PHOENIX—Yesterday, Eitan Maximov, 40, a citizen of Israel and lawful permanent resident of the United States, was sentenced by U.S. District Judge David G. Campbell to nearly eight and half years in federal prison. A jury found Maximov guilty in November, following a six-day jury trial, on one count of conspiracy to commit wire and bank fraud and one count of wire fraud as a result of his leadership role in a 2006-2008 cash-back mortgage fraud scheme.
“This is yet another reminder of the damage that mortgage fraud has caused to our community,” said Acting U.S. Attorney Ann Birmingham Scheel. “The mortgage crisis wasn’t just the result of an economic downturn. Its impact was enhanced, and it affected more lives, because criminals fraudulently purchased luxury homes when they didn’t have the financial means to do so. Mr. Maximov committed fraud at the expense of other homeowners and lenders all in the name of greed and in order to live an unsustainable lavish lifestyle.”
“Today’s sentence signifies the continued commitment by the FBI, the Arizona Mortgage Fraud Task Force, and the United States Attorney’s Office in targeting mortgage fraud,” said James L. Turgal, Jr., FBI Special Agent in Charge, Phoenix Division. “The FBI and its law enforcement partners will continue to aggressively pursue those who are involved in these types of fraudulent schemes. Mortgage fraud has greatly impacted the citizens of Arizona over the past few years and will continue to remain a top criminal priority of the FBI.”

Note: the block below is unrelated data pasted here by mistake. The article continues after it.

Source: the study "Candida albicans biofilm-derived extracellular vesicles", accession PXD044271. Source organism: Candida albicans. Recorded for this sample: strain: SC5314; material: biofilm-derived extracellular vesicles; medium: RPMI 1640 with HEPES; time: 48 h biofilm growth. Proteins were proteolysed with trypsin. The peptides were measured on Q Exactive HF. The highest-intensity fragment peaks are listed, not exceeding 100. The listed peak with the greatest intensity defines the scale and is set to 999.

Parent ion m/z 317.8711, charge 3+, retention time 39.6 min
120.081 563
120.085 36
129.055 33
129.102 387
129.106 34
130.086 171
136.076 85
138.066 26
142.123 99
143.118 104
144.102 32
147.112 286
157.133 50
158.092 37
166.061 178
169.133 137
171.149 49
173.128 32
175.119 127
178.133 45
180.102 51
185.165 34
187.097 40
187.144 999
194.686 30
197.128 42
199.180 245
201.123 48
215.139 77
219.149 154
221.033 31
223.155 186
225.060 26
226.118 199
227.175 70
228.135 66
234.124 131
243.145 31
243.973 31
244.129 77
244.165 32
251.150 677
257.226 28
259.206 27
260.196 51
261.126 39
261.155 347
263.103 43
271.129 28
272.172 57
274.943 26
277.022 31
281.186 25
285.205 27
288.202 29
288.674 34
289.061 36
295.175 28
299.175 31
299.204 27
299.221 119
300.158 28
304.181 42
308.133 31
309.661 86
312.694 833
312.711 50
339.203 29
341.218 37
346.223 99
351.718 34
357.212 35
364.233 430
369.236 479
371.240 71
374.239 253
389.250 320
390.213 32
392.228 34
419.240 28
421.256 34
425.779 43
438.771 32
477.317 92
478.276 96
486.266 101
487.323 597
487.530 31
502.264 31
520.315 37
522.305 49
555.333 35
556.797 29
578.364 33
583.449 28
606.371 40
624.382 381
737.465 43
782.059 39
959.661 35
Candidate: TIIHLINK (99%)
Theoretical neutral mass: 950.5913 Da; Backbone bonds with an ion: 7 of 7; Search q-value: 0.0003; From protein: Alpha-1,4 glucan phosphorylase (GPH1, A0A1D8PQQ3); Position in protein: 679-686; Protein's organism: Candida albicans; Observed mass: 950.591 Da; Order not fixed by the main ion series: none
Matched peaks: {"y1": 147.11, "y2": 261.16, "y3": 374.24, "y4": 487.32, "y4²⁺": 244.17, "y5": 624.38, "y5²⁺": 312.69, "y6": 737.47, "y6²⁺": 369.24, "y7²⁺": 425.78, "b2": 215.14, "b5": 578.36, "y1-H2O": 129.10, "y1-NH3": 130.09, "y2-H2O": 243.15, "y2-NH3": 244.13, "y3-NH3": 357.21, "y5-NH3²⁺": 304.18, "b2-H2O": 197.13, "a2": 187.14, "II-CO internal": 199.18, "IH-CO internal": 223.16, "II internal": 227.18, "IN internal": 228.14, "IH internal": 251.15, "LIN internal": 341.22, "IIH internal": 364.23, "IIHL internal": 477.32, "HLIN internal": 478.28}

Evidence presented at trial showed that Maximov played a leadership role in the underlying conspiracy, which involved at least nine residential properties in the Scottsdale area. The objective of the conspiracy was to recruit unqualified borrowers as straw buyers, submit fraudulent loan applications on their behalf and on behalf of Maximov, obtain mortgage loans in excess of the selling price of the property, and then take the excess amount of the loans out through escrow in what is known as a “cash-back” scheme. Not only did Maximov recruit straw buyers and work with an escrow officer in to carry out the scheme, but he also financially benefitted from their involvement in the scheme. The purchase prices on many of the properties involved in the scheme exceeded a million dollars.
Evidence at trial showed that Maximov had no legitimate employment, income, or assets to afford the numerous million-dollar properties. After a foreclosure on Maximov’s primary residence, the home was stripped of its assets, further depreciating its value and the value of the homes in close proximity. Evidence at sentencing demonstrated that Maximov returned to purchase his foreclosed property using a false name. His last address before being arrested in 2008 was a luxury condominium in the Esplanade. All of the homes purchased through the conspiracy have been foreclosed or sold at a loss to the lending institutions. Three other co-conspirators were also charged and have pleaded guilty for their involvement in the conspiracy. The conspiracy resulted in approximately $5,000,000 in loans obtained by fraud and an actual and intended loss to lending institutions of nearly $6,500,000.
The investigation in this case was conducted by the Federal Bureau of Investigation. The prosecution was handled by Kevin M. Rapp and Monica B. Klapper, Assistant U.S. Attorneys, District of Arizona, Phoenix.